The video appeared genuine and corresponded to other Associated Press reporting on the events depicted.
Abdul-Rahman, of the Observatory, said the rebels have told their fighters not to interfere with the work of the dam. He added that the gunmen will leave the dam for employees to run but will keep their checkpoints around the dam.
The rebels now control three dams on the Euphrates. In November, they captured the Tishrin Dam, near the northern town of Manbij. And last week, they took the Baath dam, close to al-Furat.
In Damascus, activists reported clashes and shelling mostly in the northeastern neighborhoods of Jobar and Qaboun as well as the southern parts of the city.
Over the past four days, the rebels brought their fight to within a mile of the heart of the capital, seizing army checkpoints and cutting a key highway.
Syrian TV showed footage from Abbasid Square, a landmark plaza in central Damascus, after sunset Monday to counter activists’ claims of fighting only hundreds of meters (yards) away. The footage showed little traffic in the square, and it was dark.
Meanwhile, the Observatory said members of Jabhat al-Nusra blew themselves up in two car bombs outside an intelligence office in the northeastern city of Shadadah, killing at least 14 security agents and wounding many people.
The Observatory said Shadadah has been witnessing heavy clashes between troops and rebels.
The al-Qaida-linked Jabhat al-Nusra, which led the fighting at the dam, has been named by the U.S. government as a terrorist organization. It has proved to be the most effective group among rebels fighting in Syria.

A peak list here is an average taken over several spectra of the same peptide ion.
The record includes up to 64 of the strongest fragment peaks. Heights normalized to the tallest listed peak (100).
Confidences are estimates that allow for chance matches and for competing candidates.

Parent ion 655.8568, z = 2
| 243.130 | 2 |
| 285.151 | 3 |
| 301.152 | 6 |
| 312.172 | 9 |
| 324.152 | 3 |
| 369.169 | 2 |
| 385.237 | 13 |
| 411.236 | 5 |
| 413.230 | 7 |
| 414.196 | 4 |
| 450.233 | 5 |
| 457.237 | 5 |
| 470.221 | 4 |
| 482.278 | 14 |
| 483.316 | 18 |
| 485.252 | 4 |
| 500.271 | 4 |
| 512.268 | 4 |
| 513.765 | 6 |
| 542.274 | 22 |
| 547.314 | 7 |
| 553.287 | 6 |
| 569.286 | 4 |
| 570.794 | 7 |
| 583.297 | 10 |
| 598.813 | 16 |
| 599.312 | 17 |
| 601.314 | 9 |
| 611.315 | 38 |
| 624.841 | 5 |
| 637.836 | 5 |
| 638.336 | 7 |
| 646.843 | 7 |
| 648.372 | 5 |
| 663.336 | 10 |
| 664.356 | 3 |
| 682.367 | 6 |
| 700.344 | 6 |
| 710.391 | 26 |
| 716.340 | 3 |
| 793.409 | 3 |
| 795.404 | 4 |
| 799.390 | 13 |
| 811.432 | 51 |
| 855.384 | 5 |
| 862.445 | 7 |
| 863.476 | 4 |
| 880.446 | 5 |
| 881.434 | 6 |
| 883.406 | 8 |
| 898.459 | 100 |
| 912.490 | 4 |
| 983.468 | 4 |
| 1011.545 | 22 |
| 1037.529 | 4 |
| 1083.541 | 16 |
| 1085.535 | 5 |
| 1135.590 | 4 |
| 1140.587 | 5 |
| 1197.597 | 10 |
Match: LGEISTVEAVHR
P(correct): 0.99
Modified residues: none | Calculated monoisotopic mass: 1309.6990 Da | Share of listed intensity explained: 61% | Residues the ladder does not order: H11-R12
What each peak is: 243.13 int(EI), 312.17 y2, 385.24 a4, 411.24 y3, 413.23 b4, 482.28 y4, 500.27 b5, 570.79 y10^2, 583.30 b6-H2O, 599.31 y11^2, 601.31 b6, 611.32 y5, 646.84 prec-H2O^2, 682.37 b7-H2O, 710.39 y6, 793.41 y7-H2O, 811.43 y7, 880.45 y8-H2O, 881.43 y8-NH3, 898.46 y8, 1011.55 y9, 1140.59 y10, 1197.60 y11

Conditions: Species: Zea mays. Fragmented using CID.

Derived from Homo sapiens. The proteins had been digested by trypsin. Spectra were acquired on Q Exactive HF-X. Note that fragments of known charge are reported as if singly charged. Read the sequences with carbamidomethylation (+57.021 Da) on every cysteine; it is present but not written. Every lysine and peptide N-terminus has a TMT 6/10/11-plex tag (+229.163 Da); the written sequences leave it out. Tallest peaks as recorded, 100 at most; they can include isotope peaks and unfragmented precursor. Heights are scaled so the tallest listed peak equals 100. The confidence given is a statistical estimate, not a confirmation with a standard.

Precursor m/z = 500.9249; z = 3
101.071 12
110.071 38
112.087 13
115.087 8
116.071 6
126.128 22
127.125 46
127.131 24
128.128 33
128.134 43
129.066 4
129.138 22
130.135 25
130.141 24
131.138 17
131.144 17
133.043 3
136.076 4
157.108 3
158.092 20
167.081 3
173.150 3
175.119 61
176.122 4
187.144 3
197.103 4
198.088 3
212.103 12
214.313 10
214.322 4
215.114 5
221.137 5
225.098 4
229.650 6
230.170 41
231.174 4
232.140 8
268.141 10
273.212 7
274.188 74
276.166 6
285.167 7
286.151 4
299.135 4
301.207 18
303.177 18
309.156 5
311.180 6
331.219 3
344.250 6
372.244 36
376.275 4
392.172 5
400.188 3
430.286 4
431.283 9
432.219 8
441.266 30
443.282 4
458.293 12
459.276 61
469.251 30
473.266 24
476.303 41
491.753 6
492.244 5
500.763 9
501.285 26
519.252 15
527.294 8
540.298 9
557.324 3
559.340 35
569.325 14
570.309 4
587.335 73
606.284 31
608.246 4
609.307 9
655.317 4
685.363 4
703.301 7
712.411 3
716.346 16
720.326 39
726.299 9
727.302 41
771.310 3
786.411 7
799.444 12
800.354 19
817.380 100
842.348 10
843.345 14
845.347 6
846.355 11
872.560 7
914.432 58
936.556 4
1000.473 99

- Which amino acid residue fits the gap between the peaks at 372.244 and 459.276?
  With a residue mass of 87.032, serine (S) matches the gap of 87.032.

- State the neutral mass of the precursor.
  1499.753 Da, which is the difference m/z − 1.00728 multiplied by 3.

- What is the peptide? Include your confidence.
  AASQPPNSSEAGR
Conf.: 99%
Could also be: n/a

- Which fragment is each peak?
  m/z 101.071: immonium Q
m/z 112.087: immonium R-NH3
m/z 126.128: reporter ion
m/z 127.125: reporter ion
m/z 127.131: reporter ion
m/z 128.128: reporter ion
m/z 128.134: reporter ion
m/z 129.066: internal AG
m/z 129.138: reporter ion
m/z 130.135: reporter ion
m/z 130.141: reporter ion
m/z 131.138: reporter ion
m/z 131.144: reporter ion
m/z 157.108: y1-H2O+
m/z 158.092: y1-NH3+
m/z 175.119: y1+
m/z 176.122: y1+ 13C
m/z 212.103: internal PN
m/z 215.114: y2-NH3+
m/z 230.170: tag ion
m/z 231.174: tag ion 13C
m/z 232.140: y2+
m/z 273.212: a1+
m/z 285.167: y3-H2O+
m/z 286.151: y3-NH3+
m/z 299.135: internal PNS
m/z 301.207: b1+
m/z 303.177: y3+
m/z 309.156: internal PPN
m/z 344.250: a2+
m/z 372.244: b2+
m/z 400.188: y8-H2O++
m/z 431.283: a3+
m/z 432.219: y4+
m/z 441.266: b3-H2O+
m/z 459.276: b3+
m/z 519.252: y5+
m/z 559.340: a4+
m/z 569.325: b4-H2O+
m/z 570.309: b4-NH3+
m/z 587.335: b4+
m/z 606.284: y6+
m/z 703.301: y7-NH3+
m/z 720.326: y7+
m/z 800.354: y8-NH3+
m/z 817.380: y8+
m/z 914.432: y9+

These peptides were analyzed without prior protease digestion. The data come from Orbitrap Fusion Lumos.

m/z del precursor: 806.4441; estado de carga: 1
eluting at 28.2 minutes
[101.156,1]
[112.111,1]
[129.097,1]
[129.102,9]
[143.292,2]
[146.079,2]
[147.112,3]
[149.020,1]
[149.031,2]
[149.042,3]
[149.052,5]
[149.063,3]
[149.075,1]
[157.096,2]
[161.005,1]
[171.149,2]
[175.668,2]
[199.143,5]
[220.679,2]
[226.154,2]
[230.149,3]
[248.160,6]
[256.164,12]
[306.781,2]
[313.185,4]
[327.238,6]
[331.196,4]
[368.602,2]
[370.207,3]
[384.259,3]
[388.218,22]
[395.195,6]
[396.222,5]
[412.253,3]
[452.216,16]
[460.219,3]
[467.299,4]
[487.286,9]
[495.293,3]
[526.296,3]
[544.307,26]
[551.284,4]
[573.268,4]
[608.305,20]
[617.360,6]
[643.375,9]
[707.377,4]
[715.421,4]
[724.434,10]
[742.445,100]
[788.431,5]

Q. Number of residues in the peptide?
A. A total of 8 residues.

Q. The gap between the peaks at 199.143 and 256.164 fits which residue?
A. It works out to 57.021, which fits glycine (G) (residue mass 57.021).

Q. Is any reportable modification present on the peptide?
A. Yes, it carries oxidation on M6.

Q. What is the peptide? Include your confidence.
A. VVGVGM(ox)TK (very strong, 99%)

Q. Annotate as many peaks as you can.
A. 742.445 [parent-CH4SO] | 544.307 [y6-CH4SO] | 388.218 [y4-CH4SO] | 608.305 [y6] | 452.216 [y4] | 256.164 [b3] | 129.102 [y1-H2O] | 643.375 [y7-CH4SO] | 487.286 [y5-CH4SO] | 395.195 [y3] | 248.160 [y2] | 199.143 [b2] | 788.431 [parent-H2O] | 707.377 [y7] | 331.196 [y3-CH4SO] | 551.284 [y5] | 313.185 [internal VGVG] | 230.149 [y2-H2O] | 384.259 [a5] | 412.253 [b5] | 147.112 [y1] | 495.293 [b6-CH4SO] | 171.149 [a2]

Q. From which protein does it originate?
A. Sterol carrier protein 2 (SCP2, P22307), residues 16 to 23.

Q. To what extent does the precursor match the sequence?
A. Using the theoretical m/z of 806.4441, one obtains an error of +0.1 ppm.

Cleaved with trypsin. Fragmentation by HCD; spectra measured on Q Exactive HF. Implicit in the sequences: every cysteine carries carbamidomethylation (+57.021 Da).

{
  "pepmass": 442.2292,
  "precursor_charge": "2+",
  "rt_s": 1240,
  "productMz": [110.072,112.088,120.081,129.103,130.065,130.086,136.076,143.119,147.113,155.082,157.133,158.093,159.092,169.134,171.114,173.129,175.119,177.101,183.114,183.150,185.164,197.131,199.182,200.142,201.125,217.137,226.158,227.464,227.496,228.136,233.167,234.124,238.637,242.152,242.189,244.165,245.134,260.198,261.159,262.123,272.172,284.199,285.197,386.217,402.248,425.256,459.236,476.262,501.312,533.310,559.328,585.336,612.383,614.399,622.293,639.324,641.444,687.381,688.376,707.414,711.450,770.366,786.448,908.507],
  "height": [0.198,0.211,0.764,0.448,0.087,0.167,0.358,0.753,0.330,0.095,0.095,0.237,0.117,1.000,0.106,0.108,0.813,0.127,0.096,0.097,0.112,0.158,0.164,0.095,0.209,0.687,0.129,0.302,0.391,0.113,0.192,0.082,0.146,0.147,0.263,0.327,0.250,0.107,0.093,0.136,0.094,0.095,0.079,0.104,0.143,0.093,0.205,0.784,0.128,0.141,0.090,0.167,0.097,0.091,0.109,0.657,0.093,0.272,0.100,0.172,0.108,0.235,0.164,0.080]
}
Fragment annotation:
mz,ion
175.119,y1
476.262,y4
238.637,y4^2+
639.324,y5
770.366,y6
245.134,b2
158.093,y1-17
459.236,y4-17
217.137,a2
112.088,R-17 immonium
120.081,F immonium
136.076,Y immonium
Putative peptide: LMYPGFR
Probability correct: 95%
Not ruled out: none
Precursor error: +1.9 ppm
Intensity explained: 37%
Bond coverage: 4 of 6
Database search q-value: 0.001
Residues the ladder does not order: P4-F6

Also in northern Syria, a car bomb exploded at a border crossing with Turkey in Idlib province. Turkey’s prime minister, Recep Tayyip Erdogan, said 13 people died in the blast. He didn’t specifically say the explosion was caused by a bomb, possibly in deference to an ongoing investigation, but he left little doubt that authorities believed it was the work of assailants.
“The incident is very important in showing to what extent our stance on terror and our sensibility toward Syrian incidents is well-directed,” Erdogan said.
The border area between the two countries has seen fierce fighting in the civil war. Tensions have also flared between the Syrian regime and Turkey in the past months after shells fired from Syria landed on the Turkish side.
As a result, Germany, the Netherlands and the United States decided to send two batteries of Patriot air defense missiles each to protect Turkey, their NATO ally.
Associated Press writers Chris Torchia in Istanbul and Ezgi Akin in Ankara, Turkey, contributed to this report.
The star of “Beasts of the Southern Wild” charmed practically everyone at the Oscars, where she was the youngest best actress nominee ever; she went on to film a remake of “Annie” opposite Jamie Foxx and Cameron Diaz.
Carly Rae Jepsen
Jepsen, who had 2012’s song of the summer with “Call Me Maybe,” released the fifth and final single from her debut album in January 2013. She toured the U.S. in mid-2013 -- just as Daft Punk and Robin Thicke battled to succeed her as icons of the summer.
Honey Boo Boo
2012’s biggest reality star, the young pageant contestant Alana Thompson, had a quieter time this year, with a second season whose ratings were strong but whose buzz was a bit muted. America was, by now, accustomed to young Thompson, and outraged or scandalized reactions were reserved for other TLC programming, like “The Man With the 132-Pound Scrotum.”